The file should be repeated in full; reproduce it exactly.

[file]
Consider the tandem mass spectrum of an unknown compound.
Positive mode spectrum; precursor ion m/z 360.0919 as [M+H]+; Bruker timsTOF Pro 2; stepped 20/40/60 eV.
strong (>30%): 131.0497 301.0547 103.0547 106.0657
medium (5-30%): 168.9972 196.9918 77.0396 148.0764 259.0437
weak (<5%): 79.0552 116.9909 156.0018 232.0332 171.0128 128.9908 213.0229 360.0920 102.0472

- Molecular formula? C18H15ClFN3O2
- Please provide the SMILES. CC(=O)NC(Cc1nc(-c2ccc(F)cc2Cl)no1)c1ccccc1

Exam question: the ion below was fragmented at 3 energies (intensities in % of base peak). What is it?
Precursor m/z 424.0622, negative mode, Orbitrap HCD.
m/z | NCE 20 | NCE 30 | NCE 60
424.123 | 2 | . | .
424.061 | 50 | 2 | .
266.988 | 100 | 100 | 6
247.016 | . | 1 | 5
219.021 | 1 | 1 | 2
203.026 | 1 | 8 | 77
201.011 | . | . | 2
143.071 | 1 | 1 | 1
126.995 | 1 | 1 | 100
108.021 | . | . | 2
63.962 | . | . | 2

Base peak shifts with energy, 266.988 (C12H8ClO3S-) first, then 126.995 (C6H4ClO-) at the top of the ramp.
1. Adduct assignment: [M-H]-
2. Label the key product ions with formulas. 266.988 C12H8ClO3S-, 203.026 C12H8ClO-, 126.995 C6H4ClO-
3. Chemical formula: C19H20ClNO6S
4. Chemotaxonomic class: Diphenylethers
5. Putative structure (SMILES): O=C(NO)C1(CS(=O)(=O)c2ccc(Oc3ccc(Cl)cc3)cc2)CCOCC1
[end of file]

Consider the tandem mass spectrum of an unknown compound.
Positive mode spectrum; precursor ion m/z 360.0919 as [M+H]+; Bruker timsTOF Pro 2; stepped 20/40/60 eV.
strong (>30%): 131.0497 301.0547 103.0547 106.0657
medium (5-30%): 168.9972 196.9918 77.0396 148.0764 259.0437
weak (<5%): 79.0552 116.9909 156.0018 232.0332 171.0128 128.9908 213.0229 360.0920 102.0472

- Molecular formula? C18H15ClFN3O2
- Please provide the SMILES. CC(=O)NC(Cc1nc(-c2ccc(F)cc2Cl)no1)c1ccccc1

Exam question: the ion below was fragmented at 3 energies (intensities in % of base peak). What is it?
Precursor m/z 424.0622, negative mode, Orbitrap HCD.
m/z | NCE 20 | NCE 30 | NCE 60
424.123 | 2 | . | .
424.061 | 50 | 2 | .
266.988 | 100 | 100 | 6
247.016 | . | 1 | 5
219.021 | 1 | 1 | 2
203.026 | 1 | 8 | 77
201.011 | . | . | 2
143.071 | 1 | 1 | 1
126.995 | 1 | 1 | 100
108.021 | . | . | 2
63.962 | . | . | 2

Base peak shifts with energy, 266.988 (C12H8ClO3S-) first, then 126.995 (C6H4ClO-) at the top of the ramp.
1. Adduct assignment: [M-H]-
2. Label the key product ions with formulas. 266.988 C12H8ClO3S-, 203.026 C12H8ClO-, 126.995 C6H4ClO-
3. Chemical formula: C19H20ClNO6S
4. Chemotaxonomic class: Diphenylethers
5. Putative structure (SMILES): O=C(NO)C1(CS(=O)(=O)c2ccc(Oc3ccc(Cl)cc3)cc2)CCOCC1